Sat, 04 Jan 2003

Rebuilding shattered tourism

Rhenald Kasali, Contributor, Jakarta

In 2000, Malaysia succeeded in attracting 10.22 million international tourists, double the number of foreign visitors to Indonesia. Many observers believe that Malaysia's success was particularly due to its impressive and intensive promotional programs in the international media.

Indonesia, with its vast array of tourist destinations, could only attract five million foreign tourists, while Singapore, about as large as Batam island, managed to attract 7.7 million tourists. Singapore is also known to be launching an aggressive advertising campaign, along the lines of campaigns by South Africa, the Maldives, Caribbean countries and other nations.

Their messages are worded with finesse. Thailand offers its beauty with the slogan, "Amazing Thailand", the Maldives with "The Sunny Side of Life" and Hong Kong calls itself the "City of Life". Many countries have also built monuments as visual symbols of their presence on the world tourism market. Sydney flaunts its Opera House, Singapore has Sentosa Island, Dubai its Gold Song or Buy Al Arab, and Paris the Louvre Museum. Other nations rely on their cultural heritage, like the pyramids in Egypt, the Eiffel Tower in Paris and the Taj Mahal in Agra.

These countries convey their messages across the globe in ads, commercials and brochures via the printed media and television, as well as the Internet.

Is now the right time for Indonesia to launch an intensive campaign similar to these countries and to adopt a positioning strategy to be introduced throughout the world? Nearly everyone involved in the Indonesian tourist industry is eager to see an immediate promotional drive by the government, so that tourists who canceled their visits after the Bali tragedy will return to the country to boost the industry.

In fact, tourism campaigns cannot just be launched without first preparing all of the elements of the country's tourist industry. Without thorough preparation, the messages could backfire and cause the country to be totally deserted.

Before a major tourism campaign can begin, at least five myths about the country first must be corrected, namely those of security, products, marketing means, major players and main market targets.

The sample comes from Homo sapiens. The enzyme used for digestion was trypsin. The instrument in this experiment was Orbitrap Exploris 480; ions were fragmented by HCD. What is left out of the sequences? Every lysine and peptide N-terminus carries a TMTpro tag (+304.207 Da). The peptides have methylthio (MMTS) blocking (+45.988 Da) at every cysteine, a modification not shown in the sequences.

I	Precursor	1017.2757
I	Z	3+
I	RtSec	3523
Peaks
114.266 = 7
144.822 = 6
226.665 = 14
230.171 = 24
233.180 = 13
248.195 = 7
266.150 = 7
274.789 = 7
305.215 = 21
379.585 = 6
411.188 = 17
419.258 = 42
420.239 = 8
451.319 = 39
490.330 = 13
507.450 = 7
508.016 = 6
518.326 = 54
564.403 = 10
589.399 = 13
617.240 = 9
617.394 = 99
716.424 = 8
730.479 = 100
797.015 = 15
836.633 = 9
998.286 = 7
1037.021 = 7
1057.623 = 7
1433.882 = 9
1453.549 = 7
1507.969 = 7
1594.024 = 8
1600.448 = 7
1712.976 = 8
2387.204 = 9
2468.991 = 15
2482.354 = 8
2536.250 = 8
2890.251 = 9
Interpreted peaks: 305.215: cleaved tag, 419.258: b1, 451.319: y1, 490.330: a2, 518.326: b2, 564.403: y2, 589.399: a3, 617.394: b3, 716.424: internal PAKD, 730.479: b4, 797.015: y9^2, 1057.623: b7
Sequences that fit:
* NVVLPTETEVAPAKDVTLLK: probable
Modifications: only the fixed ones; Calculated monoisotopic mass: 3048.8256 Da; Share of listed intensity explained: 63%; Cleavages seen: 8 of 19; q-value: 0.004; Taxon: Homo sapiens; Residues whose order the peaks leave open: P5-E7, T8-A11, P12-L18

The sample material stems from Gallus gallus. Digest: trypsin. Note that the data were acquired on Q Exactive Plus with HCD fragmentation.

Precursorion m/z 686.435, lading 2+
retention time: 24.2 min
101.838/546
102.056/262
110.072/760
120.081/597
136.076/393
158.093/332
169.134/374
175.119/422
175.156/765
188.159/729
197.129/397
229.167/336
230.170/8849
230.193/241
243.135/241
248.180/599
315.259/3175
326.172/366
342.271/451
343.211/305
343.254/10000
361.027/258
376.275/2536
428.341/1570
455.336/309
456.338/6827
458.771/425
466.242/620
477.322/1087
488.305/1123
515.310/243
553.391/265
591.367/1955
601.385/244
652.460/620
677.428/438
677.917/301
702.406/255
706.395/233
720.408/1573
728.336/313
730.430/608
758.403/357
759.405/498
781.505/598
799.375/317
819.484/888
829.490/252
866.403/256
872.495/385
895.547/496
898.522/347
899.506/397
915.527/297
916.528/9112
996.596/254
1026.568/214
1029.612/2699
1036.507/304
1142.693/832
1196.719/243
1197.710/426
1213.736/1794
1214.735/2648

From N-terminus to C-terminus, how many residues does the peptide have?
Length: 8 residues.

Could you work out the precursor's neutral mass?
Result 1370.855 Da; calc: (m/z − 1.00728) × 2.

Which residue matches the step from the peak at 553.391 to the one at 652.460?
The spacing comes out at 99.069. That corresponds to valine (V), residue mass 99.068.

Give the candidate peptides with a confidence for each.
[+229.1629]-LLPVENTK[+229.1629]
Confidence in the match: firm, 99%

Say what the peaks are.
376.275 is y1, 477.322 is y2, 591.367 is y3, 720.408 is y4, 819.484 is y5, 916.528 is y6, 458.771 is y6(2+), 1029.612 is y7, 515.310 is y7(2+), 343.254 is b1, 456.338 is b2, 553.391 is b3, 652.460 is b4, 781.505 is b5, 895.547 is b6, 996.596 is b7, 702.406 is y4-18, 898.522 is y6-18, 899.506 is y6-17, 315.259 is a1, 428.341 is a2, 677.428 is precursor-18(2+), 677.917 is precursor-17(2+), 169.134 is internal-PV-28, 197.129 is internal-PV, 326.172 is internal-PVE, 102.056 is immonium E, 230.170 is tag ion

Everybody says Indonesia is not a secure place. But when the security apparatus is asked to confirm this, no definite answer can be given. Security authorities maintain that they cannot work alone because security also has to do with the political situation. To the security agencies, security means stability. The atmosphere of insecurity is marked by demonstrations, rioting and terrorism.

Though terrorism and political issues are always referred to in international news reporting, tourism is inversely related to criminality. Therefore, before launching a tourism campaign the security apparatus should lower the crime rate covering robbery, rape, fraud and drug abuse.

The second myth involves the means of marketing. Some people believe in the importance of ads. But ads can only be put out when the products offered are ready to sell and sell well. Just ask tourists who have visited Borobudur Temple.

Will they encourage their friends to go there? Perhaps not: it's hot, dirty, no toilets or garbage cans can be found, incoming visitors must fight through those leaving and hawkers are pushing their goods. Or try to see Bali's Pura Besakih shrine and cross over to the open tombs of Trunyan. What experience do you gain? We must ask ourselves whether we are really prepared to campaign for these beautiful products.

Products are the third myth. We frequently consider natural attractions as tourism assets. Actually, tourists want both natural surroundings and entertainment, which can range from the sound of running streams, songbirds, dances.

Fourth, there is the myth of major players. Those playing a major part in the tourist industry are not the investors who build hotels, malls, recreation centers, transportation facilities, etc. Instead, they are big communities comprising ordinary citizens, traditional groups, regional administrations, security institutions, etc. They all have to be actively involved in designing tourism products and maintaining them.

Lastly, market targets have also become a myth. It is often assumed that foreign tourists are the main target of the tourist industry. This is a mistake. Data from the World Tourism Organization show that domestic tourists make up the majority of the industry, almost reaching 80 percent. Why do Jakartans prefer Bangkok, Penang and Singapore to Lombok, Bunaken, Ngarai Sianok and Lake Toba? It is because these regional attractions are better promoted here than our own attractions. Why not the reverse?

Tourism promotions are important, but it is far more imperative to dispel all these fallacies before launching any overseas marketing drive. Wonderful and safe products with the support of their communities will eventually sell themselves.